Some of my greatest moments of growth, both the growth that is physically marked as well as the mental growth that occurs when you once again realize that you know basically nothing, came from studying under Eddie Taketa. As a new faculty member at OSU after his recent retirement from Doug Varone and Dancers, I had the pleasure of taking his contemporary technique and participating in a new work he created. One of my most memorable moments in Eddie’s technique class came when he demonstrated a complicated combination quickly, and the students including myself stood there with troubled looks, thinking too hard about what we just saw and how we would possibly learn it. Eddie paused and said to us relax, “Your body knows technique. You’ve been training in dance for years. You no longer have to think about the steps. You can just trust that your body knows them.” This absolutely connects to my Dr. Kosstrin lesson. The body is way smarter than we realize and I have an entire history of learning movement to inform my dancing. So with this advice from Eddie, I learned to relax and ride the wave of information that my body soaks up when the mind is at ease. Another Eddie lesson states that you essentially can plan nothing; you can only allow yourself to remain open for experience to happen to you. For my Type A, organized and controlling personality, this has been a hard pill to swallow, but I cannot deny the truth in that statement. Living in the past or the future is nothing compared to existing in the moment, and if I can’t plan future experience, then why not enjoy what’s going on in the present?

Eddie Taketa brought the Doug Varone and Dancers Summer Workshop to my attention, so a couple of my classmates and I went to Skidmore College this summer to work with the company. I just recently got home from the workshop, and I am still taking time to process all of the aspects of this amazing experience. What I can say is that I honed more movement skills, and my body got the chance to soak up and archive more teacher histories. But maybe most importantly, I was reminded of all the lessons I had learned over the past school year in patience, living in the current moment, trust, celebrating difference, and letting go. I was reminded that the smart mover is sought out and appreciated.

My summer is not yet over; my dance journey has just begun. Rounding out my summer of dance, on July 5th I began the Hubbard Street Summer Intensive in Chicago. I will follow up that with the week-long Gaga workshop in NYC, then return to school early to work with MFA candidate Josh Manculich on his upcoming thesis work. Moving forward into the coming school year, I remain aware that dance is the art of trying to be perfect in a world where there is no such thing. There will always be room for growth, and I can’t wait to experience that journey.”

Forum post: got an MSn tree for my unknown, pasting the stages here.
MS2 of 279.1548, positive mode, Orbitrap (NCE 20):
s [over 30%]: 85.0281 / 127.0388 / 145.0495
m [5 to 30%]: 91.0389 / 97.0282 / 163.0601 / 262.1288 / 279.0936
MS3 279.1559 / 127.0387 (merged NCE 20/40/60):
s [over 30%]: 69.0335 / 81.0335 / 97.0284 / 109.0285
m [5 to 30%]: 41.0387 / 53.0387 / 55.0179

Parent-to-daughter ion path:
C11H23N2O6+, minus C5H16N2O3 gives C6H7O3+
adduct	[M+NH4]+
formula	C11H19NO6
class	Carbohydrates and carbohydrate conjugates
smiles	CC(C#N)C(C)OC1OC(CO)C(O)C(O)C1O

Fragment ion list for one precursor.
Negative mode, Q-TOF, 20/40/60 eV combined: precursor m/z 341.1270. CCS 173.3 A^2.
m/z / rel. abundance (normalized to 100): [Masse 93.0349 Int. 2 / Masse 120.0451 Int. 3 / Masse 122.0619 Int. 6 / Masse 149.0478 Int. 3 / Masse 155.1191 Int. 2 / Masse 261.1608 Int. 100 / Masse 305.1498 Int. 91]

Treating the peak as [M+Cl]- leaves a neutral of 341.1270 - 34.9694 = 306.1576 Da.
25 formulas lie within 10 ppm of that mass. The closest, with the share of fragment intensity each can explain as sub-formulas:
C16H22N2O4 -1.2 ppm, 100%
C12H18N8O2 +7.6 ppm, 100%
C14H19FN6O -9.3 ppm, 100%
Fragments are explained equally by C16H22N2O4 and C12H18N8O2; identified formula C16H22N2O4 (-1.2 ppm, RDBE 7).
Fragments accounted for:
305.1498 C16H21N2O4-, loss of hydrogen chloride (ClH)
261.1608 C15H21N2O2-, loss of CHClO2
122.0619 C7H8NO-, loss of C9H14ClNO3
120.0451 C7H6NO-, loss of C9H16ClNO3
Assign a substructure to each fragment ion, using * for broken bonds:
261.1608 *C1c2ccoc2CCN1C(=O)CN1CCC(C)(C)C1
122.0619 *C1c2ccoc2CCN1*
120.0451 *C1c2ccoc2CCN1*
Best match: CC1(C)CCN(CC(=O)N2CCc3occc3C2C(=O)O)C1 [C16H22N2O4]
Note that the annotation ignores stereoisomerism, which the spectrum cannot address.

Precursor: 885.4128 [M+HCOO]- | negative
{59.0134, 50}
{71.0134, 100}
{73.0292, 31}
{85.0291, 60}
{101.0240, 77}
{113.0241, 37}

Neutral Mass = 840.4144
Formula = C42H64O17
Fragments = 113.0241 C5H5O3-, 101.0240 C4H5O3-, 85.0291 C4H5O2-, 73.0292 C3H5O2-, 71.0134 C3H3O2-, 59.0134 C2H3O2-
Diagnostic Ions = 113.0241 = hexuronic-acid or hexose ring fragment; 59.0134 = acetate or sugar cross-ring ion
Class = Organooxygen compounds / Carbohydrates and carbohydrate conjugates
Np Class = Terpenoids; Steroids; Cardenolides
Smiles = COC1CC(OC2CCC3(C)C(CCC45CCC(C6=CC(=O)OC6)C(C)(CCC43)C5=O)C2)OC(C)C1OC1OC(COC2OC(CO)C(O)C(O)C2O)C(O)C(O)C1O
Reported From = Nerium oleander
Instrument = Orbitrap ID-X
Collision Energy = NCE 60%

I like to refer back to my page on Stance on Dance. It has a history of dance/life check-ins starting in 2013.



Thoughtfully Composing: My Final Comp Study

I started this process, for making my final solo study, with the intent to work outside of my comfort zone. I wanted to play with the creation of movement patterns that went against my tendencies, but my main focused was to compose along the lines of a process in which I highly edited my work. Normally when I set out to make movement I start in one place and I move until I feel I have satisfied whatever idea I was exploring. I move through one big phrase until I’m done. From there I may tweak a couple steps, redirect a couple facings and change a few dynamics, but overall I keep the order and all movements of the “thing” the same. So what I set out to do with this study, as my Final Study for Composition 2, was work by creating a couple separate chunked phrases which I would then edit to compose my solo.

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“Tanzträume” (Dancing Dreams) and the Onset of Many Questions

After Fall Break (a much needed time for rest newly incorporated into OSU’s fall schedule) my class watched Tanzträume or Dancing Dreams. This film, which documents the staging of Pina Bausch’s “Kontakthof” (Contact Zone) on 40 teens who had never before heard her name, brought me to ask myself many questions related to dance, leadership and experience. I have thought about all of them; I have answered none of them. In the order in which they came to me throughout the film, these are my questions:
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Diving Down the Rabbit Holes

Part of where I believe “sophomore hell” comes in to play is that as second-year students in the dance department, we are required to take the intro level courses to the multiple aspects of dance we began to see emerge through Freshman Seminar. IMG_3642For me this includes History Theory Literature 1 (Dance History), Kinesiology, Movement Analysis, and Composition 2 alongside my movement practice classes. I’ve begun to call this “diving down the rabbit holes”, as I feel myself looking down deep pockets of possible exploration and knowledge as I take in each course. While I am busy with work, and face the challenges of accepting dance’s applications through desk work, I love my courses.